Seth Bybee stands on the edge of a lake swarming with hippos and crocodiles in Rwanda, catching fireflies.
Bybee is creating phylogenetic trees, basically genealogy for fireflies, by collecting and studying fireflies from all over the world. He has been studying fireflies for three years and is leading researchers from BYU and the University of Utah in a study of the presence of fireflies in the state.
There are six species of fireflies known in Utah, and only two of them flash. However, only one of the two flashing fireflies has been documented and studied; the other is rumored to be in Utah.
Pyractomena dispersa, the known and studied firefly, is dark in color. The other species, photuris, comes in different colors but is primarily tan in Utah.
To get a better understanding of fireflies’ distribution in Utah, Bybee and his team partnered with the University of Utah and the Natural History Museum. Together, they have organized a website where people can report firefly sightings.
“We tapped into the collective intelligence of Utahns,” said Christy Bills, the invertebrate collections manager at the Natural History Museum.
Bills had collected data anecdotally for 17 years, and Bybee had heard numerous stories about the presence of fireflies in Utah.
“It turns out that people have known about fireflies in the state of Utah for a long time, over 60 years,” Bybee said. “We started to realize that people knew where the fireflies were better than we did.”
Bybee and Bills initially created the project together, and Bills has been managing the website. The website has so far been a success with more than 50 pins dropped on the community map to show where the fireflies are being seen.
It is clear from the map that the fireflies are primarily located along the Uinta mountain range.
“They kind of go right along the mountain range,” Bybee said. “They’re actually associated with wetlands down the mountain range, and you can see they’re also at the foot of the Uintas here out in the eastern part of the state. And then there are some other random sightings; there have been more and more popping up.”
Beginning last year, Bybee and Bills sent postcards to national parks where they would be posted and handed out to guests.
“This project gives the community the realization that science is an ongoing project, and it gets them excited,” Bills said. “My objectives are to get people outdoors and get people interested.”
Bybee’s objectives differ.
“We just want to get a distribution map, to publish some of our results about where we’re seeing them and then the different species in the state,” he said. “The ultimate goal for us, though, is to do some sort of population genetic study where we use DNA to sort out which populations are extinct, how populations are interacting and all that kind of stuff.”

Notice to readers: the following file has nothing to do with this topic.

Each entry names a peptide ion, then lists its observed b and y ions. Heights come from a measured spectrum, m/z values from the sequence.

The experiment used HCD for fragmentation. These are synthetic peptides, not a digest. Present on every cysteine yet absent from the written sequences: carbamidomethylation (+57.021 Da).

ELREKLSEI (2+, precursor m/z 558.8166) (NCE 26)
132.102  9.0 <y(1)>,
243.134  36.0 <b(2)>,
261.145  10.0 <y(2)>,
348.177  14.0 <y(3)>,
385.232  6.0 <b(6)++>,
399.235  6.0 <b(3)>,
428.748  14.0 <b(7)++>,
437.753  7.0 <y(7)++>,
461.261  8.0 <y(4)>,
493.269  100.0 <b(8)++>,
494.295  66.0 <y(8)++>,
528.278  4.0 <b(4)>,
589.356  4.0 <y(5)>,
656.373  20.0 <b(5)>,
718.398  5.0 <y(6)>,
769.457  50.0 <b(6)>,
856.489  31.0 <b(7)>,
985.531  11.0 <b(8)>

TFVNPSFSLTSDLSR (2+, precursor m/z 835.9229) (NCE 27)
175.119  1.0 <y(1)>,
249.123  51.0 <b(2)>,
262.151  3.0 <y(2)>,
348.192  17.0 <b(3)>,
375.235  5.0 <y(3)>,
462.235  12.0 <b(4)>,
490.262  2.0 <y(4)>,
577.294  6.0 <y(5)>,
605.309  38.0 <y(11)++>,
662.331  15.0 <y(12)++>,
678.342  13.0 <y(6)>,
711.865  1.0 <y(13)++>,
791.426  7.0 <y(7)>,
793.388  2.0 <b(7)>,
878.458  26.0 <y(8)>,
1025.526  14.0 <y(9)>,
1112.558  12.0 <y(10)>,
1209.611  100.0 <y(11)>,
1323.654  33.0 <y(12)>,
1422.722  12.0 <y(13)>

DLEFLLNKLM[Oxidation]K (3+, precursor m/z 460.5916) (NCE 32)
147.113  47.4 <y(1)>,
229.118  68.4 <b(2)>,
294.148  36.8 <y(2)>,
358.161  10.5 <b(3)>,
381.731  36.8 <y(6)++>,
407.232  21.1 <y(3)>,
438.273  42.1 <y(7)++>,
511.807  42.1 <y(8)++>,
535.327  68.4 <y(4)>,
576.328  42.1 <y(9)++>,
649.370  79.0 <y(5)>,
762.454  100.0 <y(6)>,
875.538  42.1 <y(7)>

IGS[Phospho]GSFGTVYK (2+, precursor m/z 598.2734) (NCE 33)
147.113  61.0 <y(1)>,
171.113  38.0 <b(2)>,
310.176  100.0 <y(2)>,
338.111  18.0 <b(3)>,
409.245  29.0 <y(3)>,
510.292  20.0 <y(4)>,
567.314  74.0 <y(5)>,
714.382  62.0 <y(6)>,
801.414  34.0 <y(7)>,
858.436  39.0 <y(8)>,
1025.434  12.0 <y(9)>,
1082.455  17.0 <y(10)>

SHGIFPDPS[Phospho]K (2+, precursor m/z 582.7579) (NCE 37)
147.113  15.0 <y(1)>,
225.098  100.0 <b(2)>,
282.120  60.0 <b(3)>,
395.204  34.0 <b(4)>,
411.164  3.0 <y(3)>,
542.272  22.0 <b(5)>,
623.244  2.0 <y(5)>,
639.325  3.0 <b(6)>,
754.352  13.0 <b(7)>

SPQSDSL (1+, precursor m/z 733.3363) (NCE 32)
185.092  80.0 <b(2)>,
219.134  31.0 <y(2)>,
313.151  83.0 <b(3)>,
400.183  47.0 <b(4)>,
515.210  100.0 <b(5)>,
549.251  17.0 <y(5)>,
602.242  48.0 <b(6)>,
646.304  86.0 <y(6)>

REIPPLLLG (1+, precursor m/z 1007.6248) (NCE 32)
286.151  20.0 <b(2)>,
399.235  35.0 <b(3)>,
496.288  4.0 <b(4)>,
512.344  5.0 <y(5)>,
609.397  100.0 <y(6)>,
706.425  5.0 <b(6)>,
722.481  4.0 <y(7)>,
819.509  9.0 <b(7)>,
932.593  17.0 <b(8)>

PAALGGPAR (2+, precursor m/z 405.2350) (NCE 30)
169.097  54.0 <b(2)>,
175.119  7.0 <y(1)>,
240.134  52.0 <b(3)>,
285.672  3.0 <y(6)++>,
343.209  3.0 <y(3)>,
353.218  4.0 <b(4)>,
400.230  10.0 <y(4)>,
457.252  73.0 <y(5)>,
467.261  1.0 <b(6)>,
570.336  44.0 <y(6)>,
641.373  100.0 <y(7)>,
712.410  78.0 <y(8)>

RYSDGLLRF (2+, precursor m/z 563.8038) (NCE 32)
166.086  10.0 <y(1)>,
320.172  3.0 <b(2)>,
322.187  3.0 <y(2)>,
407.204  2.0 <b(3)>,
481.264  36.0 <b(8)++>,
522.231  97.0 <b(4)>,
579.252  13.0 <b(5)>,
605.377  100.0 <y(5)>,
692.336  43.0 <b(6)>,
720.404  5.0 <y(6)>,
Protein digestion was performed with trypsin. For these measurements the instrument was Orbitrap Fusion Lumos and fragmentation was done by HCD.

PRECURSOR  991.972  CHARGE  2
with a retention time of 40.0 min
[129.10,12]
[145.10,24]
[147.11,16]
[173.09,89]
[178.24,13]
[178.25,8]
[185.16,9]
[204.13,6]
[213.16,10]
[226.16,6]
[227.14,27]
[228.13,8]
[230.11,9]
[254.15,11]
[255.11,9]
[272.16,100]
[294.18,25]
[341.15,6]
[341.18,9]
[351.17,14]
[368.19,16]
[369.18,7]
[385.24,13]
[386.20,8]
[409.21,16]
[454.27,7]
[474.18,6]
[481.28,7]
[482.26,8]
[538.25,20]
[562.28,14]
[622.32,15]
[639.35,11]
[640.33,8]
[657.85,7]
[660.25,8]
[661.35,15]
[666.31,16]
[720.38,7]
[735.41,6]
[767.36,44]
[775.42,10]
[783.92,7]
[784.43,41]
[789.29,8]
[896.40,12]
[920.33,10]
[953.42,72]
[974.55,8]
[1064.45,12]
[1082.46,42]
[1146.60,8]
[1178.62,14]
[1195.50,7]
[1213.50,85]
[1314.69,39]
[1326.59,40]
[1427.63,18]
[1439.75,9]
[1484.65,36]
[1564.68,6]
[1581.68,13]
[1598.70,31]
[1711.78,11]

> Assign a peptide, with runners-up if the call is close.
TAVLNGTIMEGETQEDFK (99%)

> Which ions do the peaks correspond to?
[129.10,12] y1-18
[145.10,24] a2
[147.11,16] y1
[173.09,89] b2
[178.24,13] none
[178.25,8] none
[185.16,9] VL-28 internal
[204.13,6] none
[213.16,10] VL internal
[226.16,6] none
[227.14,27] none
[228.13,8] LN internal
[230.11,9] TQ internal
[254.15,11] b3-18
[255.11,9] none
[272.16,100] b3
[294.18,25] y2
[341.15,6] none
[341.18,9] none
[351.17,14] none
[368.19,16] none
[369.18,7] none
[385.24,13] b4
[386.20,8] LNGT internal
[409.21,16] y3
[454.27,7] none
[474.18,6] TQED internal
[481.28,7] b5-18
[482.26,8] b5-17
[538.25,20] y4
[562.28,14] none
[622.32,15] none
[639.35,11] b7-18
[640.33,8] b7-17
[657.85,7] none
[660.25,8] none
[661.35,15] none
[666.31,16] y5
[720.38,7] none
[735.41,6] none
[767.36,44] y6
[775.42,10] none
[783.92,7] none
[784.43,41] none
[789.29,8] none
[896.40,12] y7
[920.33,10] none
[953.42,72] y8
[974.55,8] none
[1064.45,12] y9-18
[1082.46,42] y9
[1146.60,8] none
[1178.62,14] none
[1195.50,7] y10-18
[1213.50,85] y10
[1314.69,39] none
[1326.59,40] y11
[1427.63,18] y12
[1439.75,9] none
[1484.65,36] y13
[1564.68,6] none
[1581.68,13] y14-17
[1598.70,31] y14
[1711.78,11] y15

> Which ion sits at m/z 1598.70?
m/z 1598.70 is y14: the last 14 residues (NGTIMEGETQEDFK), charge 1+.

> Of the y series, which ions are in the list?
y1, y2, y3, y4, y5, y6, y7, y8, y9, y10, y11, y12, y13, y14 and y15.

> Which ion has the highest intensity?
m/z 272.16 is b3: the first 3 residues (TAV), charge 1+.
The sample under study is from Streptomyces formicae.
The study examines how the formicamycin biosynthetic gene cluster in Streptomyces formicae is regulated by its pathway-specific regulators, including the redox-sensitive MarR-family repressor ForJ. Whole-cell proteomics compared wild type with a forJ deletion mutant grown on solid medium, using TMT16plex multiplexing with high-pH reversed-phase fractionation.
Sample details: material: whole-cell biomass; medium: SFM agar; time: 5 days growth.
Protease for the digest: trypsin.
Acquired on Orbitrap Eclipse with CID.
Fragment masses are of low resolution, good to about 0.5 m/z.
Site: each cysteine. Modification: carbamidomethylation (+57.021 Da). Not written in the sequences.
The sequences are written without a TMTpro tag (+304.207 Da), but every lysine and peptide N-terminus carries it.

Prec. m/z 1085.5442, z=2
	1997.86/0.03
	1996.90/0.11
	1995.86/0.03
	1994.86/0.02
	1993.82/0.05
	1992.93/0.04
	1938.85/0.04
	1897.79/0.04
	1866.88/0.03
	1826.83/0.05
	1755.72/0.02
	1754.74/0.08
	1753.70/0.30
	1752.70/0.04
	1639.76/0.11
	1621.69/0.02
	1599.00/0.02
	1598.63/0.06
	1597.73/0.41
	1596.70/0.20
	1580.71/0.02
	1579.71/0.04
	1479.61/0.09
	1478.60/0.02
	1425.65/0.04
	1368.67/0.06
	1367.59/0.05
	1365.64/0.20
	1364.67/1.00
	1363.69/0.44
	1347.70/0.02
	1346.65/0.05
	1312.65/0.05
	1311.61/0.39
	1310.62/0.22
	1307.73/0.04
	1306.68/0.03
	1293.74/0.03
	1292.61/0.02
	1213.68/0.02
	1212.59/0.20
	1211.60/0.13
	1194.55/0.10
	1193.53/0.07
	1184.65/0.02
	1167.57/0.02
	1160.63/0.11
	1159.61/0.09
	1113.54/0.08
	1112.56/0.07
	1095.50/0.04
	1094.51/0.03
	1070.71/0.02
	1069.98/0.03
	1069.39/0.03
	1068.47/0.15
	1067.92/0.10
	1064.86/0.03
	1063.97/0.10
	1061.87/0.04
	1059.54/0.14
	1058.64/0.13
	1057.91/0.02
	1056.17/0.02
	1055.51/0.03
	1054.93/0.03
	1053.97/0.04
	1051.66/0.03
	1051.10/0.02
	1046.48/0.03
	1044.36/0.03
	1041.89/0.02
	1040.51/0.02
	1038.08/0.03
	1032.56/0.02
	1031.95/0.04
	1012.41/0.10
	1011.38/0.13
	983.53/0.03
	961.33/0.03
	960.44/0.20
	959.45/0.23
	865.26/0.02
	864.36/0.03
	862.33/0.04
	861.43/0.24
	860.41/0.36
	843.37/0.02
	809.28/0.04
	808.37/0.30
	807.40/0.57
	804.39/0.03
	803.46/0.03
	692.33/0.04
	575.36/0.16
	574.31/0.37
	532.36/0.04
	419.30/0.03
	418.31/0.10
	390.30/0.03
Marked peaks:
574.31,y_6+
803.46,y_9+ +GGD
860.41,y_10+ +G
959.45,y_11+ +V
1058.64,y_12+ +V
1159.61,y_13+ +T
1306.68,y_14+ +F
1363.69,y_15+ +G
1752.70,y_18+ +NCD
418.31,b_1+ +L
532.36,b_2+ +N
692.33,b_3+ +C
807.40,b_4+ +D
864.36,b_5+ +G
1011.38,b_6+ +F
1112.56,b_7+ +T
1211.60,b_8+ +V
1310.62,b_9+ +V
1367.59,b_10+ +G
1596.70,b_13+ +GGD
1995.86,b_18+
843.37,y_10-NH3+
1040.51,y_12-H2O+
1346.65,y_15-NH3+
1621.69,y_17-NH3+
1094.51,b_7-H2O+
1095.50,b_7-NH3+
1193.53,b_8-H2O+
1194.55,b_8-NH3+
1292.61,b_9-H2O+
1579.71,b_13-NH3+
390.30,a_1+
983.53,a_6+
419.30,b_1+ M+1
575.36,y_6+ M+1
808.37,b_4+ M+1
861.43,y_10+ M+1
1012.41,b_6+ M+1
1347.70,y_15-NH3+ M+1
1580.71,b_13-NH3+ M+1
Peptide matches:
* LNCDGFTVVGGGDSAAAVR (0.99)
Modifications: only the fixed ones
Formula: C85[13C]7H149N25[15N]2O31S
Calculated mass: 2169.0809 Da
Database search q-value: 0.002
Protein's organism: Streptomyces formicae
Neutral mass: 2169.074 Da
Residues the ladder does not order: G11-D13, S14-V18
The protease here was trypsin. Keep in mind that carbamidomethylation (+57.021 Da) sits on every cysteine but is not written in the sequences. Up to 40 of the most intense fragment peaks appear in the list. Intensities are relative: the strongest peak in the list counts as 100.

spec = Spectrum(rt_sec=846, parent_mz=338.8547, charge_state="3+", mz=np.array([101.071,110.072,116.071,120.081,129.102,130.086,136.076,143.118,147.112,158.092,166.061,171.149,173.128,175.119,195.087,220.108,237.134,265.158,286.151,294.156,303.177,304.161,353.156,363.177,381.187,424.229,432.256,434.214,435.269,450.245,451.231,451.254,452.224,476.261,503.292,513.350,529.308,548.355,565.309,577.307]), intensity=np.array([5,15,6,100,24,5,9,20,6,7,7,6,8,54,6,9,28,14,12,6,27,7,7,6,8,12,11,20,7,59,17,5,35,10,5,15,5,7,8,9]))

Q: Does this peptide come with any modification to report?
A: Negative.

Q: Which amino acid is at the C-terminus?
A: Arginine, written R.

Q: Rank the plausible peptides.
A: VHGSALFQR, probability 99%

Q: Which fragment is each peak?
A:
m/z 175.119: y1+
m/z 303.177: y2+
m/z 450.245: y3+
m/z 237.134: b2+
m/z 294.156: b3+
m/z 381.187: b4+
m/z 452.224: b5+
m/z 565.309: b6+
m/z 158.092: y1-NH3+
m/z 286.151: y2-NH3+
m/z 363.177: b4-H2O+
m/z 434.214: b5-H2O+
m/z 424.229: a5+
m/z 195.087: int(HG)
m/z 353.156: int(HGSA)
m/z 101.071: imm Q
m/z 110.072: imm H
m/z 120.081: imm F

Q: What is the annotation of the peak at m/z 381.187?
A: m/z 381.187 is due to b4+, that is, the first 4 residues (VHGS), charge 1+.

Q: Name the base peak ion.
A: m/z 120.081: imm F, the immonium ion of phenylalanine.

The Utah research is really a side project to Bybee’s work on phylogenetic trees for the fireflies. With approximately 2,000 firefly species in the world, his lab has traveled to collect fireflies globally from Vietnam, Costa Rica, Peru, Ecuador, India and several countries in Africa.
Yelena Pacheco had been studying dragonflies for a year and working in the lab as an undergrad when Bybee contacted her to continue in the lab for firefly research. In summer 2014, she went to Rwanda for two weeks with Bybee and others to research.
“We’d go out at eight o’clock and collect all day long till 12 or one in the morning,” Pacheco said. “There was jungle environment and the other side of the country had savannah, ‘Lion King’ type. So we got to see different varieties of insects, which was very cool.”
The jungle proved to be more abundant with fireflies than did the savannah.
“We found the most in the jungle,” Pacheco said. “The sheer magnitude was really amazing. We went out and collected hundreds in an hour. You could fill your net up with 20 at a time.”
Gavin Martin worked in the lab as an undergraduate for 2.5 years. A recent BYU graduate, he now works as a lab technician for Bybee and is pursuing his Ph.D this fall at BYU.
Martin has been to Peru, Costa Rica and Australia for firefly research in the past but has also collected specimens in Utah. Next summer he will be validating the firefly submissions on the website by personally going to the areas.
He gave clear advice to Utahns hoping to see fireflies.
“You need to wait,” Martin said. “On all three locations we went to we almost gave up, and then as we were about to leave they came out. You’ll see one or two flashing right at sunset, and when it’s completely dark you can see 50 to 100 at a time.”
Bybee advised to wait until very dark before giving up. He said to find a marshy environment with tall grass and look low, toward the ground.
“I think one of the biggest reasons people haven’t seen them is that they’re found in mosquito-infested areas, at 9:30 p.m. when nobody is going to be there,” Bybee said.
Bills had a hard time finding fireflies herself.
“I’ve tried to collect from Moab to Bear Lake,” she said. “I would stare into the darkness for hours and hours and would see nothing. But then locals were thrilled to take me. It took person-to-person contact for me to see them.”
Fireflies tend to stay in secluded pockets that are hard to find in the dark. With the locals to lead her to the pockets, Bills finally saw the fireflies.
“They are super magical,” she said. “It’s like finding fairies. And there are a million different things to discover and learn.”
Reflecting on his experience on the lake’s edge in Rwanda, Bybee said, “I was terrified. But it was all for science, right?”